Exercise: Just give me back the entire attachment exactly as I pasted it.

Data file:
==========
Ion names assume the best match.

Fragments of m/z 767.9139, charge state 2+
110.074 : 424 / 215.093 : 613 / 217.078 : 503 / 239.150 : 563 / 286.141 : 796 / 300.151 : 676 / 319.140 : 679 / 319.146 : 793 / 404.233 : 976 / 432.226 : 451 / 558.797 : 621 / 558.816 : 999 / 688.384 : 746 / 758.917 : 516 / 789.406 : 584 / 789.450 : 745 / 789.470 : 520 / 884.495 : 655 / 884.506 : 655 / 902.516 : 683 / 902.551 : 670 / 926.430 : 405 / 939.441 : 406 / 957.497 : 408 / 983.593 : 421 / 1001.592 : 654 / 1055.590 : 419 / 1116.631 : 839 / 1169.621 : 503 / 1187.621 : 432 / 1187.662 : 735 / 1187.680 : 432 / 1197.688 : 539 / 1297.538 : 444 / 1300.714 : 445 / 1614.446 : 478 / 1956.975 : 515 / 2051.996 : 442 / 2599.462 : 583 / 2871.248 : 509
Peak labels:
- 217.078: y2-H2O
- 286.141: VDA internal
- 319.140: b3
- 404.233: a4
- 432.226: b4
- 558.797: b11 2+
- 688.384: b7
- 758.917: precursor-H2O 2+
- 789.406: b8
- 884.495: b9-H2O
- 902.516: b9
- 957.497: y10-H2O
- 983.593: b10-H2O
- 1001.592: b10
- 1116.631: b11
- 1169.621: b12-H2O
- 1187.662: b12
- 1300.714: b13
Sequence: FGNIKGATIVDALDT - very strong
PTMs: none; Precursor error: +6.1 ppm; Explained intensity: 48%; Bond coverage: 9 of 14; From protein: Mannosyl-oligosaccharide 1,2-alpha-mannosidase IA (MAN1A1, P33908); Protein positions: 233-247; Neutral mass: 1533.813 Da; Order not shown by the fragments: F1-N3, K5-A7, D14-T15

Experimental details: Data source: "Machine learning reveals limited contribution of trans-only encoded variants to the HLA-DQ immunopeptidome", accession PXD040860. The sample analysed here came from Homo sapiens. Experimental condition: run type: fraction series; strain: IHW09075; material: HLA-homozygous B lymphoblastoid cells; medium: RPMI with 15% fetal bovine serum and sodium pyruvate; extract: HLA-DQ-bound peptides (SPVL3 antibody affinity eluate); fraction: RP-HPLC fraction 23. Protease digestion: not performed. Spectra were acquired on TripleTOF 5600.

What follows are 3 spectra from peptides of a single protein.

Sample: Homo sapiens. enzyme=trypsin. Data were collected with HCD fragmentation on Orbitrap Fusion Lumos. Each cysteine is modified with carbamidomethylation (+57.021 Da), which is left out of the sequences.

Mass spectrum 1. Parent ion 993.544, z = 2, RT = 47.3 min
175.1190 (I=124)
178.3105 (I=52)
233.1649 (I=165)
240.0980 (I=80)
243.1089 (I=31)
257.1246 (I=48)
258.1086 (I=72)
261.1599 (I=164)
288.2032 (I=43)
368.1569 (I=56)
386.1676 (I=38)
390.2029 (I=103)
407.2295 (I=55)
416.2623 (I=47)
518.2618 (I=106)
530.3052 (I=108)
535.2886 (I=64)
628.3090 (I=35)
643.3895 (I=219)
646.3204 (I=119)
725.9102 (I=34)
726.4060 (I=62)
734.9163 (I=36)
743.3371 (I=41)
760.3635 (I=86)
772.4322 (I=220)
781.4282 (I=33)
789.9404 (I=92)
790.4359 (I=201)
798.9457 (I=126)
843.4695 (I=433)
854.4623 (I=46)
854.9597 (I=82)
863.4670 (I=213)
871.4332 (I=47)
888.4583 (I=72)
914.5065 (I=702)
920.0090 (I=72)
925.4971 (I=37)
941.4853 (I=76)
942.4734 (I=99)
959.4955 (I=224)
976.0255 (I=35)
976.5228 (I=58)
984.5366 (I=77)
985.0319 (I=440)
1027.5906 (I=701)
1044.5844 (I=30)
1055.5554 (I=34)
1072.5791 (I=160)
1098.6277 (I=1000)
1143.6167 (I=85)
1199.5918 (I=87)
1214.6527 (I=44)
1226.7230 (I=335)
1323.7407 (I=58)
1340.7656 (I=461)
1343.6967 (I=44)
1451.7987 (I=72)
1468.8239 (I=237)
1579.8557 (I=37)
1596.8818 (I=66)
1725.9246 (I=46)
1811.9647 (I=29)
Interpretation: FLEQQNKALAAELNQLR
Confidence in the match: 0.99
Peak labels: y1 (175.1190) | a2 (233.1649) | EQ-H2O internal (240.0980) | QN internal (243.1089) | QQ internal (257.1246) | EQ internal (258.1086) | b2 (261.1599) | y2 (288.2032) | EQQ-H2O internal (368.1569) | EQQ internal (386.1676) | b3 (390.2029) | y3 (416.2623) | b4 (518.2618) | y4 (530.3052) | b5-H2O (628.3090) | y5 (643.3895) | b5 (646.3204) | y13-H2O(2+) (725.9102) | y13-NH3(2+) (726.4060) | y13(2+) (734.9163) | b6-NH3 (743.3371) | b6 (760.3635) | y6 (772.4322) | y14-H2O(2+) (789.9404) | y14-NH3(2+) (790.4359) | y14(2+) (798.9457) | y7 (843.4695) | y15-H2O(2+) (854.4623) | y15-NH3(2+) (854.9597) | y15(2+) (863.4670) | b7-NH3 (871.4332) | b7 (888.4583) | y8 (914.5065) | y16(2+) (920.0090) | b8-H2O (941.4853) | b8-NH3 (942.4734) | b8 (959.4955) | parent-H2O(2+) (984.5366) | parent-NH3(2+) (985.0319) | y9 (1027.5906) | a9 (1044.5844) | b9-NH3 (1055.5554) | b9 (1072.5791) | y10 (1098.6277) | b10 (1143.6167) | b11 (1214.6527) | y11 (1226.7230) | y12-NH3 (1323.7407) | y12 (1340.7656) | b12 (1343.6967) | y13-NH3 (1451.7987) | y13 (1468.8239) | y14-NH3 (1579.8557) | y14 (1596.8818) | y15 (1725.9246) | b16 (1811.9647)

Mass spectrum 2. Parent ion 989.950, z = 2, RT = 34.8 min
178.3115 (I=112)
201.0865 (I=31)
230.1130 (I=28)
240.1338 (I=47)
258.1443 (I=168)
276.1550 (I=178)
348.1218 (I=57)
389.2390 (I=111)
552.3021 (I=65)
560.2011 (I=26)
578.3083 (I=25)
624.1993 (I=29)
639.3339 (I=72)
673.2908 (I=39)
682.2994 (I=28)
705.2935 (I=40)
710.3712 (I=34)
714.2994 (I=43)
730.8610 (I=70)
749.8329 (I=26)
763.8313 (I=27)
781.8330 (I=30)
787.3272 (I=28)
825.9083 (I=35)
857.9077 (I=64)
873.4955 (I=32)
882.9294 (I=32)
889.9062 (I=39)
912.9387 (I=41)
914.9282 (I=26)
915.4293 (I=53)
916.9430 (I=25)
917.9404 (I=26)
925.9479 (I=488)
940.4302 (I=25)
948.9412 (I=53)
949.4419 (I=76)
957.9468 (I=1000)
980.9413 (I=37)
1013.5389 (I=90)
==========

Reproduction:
Ion names assume the best match.

Fragments of m/z 767.9139, charge state 2+
110.074 : 424 / 215.093 : 613 / 217.078 : 503 / 239.150 : 563 / 286.141 : 796 / 300.151 : 676 / 319.140 : 679 / 319.146 : 793 / 404.233 : 976 / 432.226 : 451 / 558.797 : 621 / 558.816 : 999 / 688.384 : 746 / 758.917 : 516 / 789.406 : 584 / 789.450 : 745 / 789.470 : 520 / 884.495 : 655 / 884.506 : 655 / 902.516 : 683 / 902.551 : 670 / 926.430 : 405 / 939.441 : 406 / 957.497 : 408 / 983.593 : 421 / 1001.592 : 654 / 1055.590 : 419 / 1116.631 : 839 / 1169.621 : 503 / 1187.621 : 432 / 1187.662 : 735 / 1187.680 : 432 / 1197.688 : 539 / 1297.538 : 444 / 1300.714 : 445 / 1614.446 : 478 / 1956.975 : 515 / 2051.996 : 442 / 2599.462 : 583 / 2871.248 : 509
Peak labels:
- 217.078: y2-H2O
- 286.141: VDA internal
- 319.140: b3
- 404.233: a4
- 432.226: b4
- 558.797: b11 2+
- 688.384: b7
- 758.917: precursor-H2O 2+
- 789.406: b8
- 884.495: b9-H2O
- 902.516: b9
- 957.497: y10-H2O
- 983.593: b10-H2O
- 1001.592: b10
- 1116.631: b11
- 1169.621: b12-H2O
- 1187.662: b12
- 1300.714: b13
Sequence: FGNIKGATIVDALDT - very strong
PTMs: none; Precursor error: +6.1 ppm; Explained intensity: 48%; Bond coverage: 9 of 14; From protein: Mannosyl-oligosaccharide 1,2-alpha-mannosidase IA (MAN1A1, P33908); Protein positions: 233-247; Neutral mass: 1533.813 Da; Order not shown by the fragments: F1-N3, K5-A7, D14-T15

Experimental details: Data source: "Machine learning reveals limited contribution of trans-only encoded variants to the HLA-DQ immunopeptidome", accession PXD040860. The sample analysed here came from Homo sapiens. Experimental condition: run type: fraction series; strain: IHW09075; material: HLA-homozygous B lymphoblastoid cells; medium: RPMI with 15% fetal bovine serum and sodium pyruvate; extract: HLA-DQ-bound peptides (SPVL3 antibody affinity eluate); fraction: RP-HPLC fraction 23. Protease digestion: not performed. Spectra were acquired on TripleTOF 5600.

What follows are 3 spectra from peptides of a single protein.

Sample: Homo sapiens. enzyme=trypsin. Data were collected with HCD fragmentation on Orbitrap Fusion Lumos. Each cysteine is modified with carbamidomethylation (+57.021 Da), which is left out of the sequences.

Mass spectrum 1. Parent ion 993.544, z = 2, RT = 47.3 min
175.1190 (I=124)
178.3105 (I=52)
233.1649 (I=165)
240.0980 (I=80)
243.1089 (I=31)
257.1246 (I=48)
258.1086 (I=72)
261.1599 (I=164)
288.2032 (I=43)
368.1569 (I=56)
386.1676 (I=38)
390.2029 (I=103)
407.2295 (I=55)
416.2623 (I=47)
518.2618 (I=106)
530.3052 (I=108)
535.2886 (I=64)
628.3090 (I=35)
643.3895 (I=219)
646.3204 (I=119)
725.9102 (I=34)
726.4060 (I=62)
734.9163 (I=36)
743.3371 (I=41)
760.3635 (I=86)
772.4322 (I=220)
781.4282 (I=33)
789.9404 (I=92)
790.4359 (I=201)
798.9457 (I=126)
843.4695 (I=433)
854.4623 (I=46)
854.9597 (I=82)
863.4670 (I=213)
871.4332 (I=47)
888.4583 (I=72)
914.5065 (I=702)
920.0090 (I=72)
925.4971 (I=37)
941.4853 (I=76)
942.4734 (I=99)
959.4955 (I=224)
976.0255 (I=35)
976.5228 (I=58)
984.5366 (I=77)
985.0319 (I=440)
1027.5906 (I=701)
1044.5844 (I=30)
1055.5554 (I=34)
1072.5791 (I=160)
1098.6277 (I=1000)
1143.6167 (I=85)
1199.5918 (I=87)
1214.6527 (I=44)
1226.7230 (I=335)
1323.7407 (I=58)
1340.7656 (I=461)
1343.6967 (I=44)
1451.7987 (I=72)
1468.8239 (I=237)
1579.8557 (I=37)
1596.8818 (I=66)
1725.9246 (I=46)
1811.9647 (I=29)
Interpretation: FLEQQNKALAAELNQLR
Confidence in the match: 0.99
Peak labels: y1 (175.1190) | a2 (233.1649) | EQ-H2O internal (240.0980) | QN internal (243.1089) | QQ internal (257.1246) | EQ internal (258.1086) | b2 (261.1599) | y2 (288.2032) | EQQ-H2O internal (368.1569) | EQQ internal (386.1676) | b3 (390.2029) | y3 (416.2623) | b4 (518.2618) | y4 (530.3052) | b5-H2O (628.3090) | y5 (643.3895) | b5 (646.3204) | y13-H2O(2+) (725.9102) | y13-NH3(2+) (726.4060) | y13(2+) (734.9163) | b6-NH3 (743.3371) | b6 (760.3635) | y6 (772.4322) | y14-H2O(2+) (789.9404) | y14-NH3(2+) (790.4359) | y14(2+) (798.9457) | y7 (843.4695) | y15-H2O(2+) (854.4623) | y15-NH3(2+) (854.9597) | y15(2+) (863.4670) | b7-NH3 (871.4332) | b7 (888.4583) | y8 (914.5065) | y16(2+) (920.0090) | b8-H2O (941.4853) | b8-NH3 (942.4734) | b8 (959.4955) | parent-H2O(2+) (984.5366) | parent-NH3(2+) (985.0319) | y9 (1027.5906) | a9 (1044.5844) | b9-NH3 (1055.5554) | b9 (1072.5791) | y10 (1098.6277) | b10 (1143.6167) | b11 (1214.6527) | y11 (1226.7230) | y12-NH3 (1323.7407) | y12 (1340.7656) | b12 (1343.6967) | y13-NH3 (1451.7987) | y13 (1468.8239) | y14-NH3 (1579.8557) | y14 (1596.8818) | y15 (1725.9246) | b16 (1811.9647)

Mass spectrum 2. Parent ion 989.950, z = 2, RT = 34.8 min
178.3115 (I=112)
201.0865 (I=31)
230.1130 (I=28)
240.1338 (I=47)
258.1443 (I=168)
276.1550 (I=178)
348.1218 (I=57)
389.2390 (I=111)
552.3021 (I=65)
560.2011 (I=26)
578.3083 (I=25)
624.1993 (I=29)
639.3339 (I=72)
673.2908 (I=39)
682.2994 (I=28)
705.2935 (I=40)
710.3712 (I=34)
714.2994 (I=43)
730.8610 (I=70)
749.8329 (I=26)
763.8313 (I=27)
781.8330 (I=30)
787.3272 (I=28)
825.9083 (I=35)
857.9077 (I=64)
873.4955 (I=32)
882.9294 (I=32)
889.9062 (I=39)
912.9387 (I=41)
914.9282 (I=26)
915.4293 (I=53)
916.9430 (I=25)
917.9404 (I=26)
925.9479 (I=488)
940.4302 (I=25)
948.9412 (I=53)
949.4419 (I=76)
957.9468 (I=1000)
980.9413 (I=37)
1013.5389 (I=90)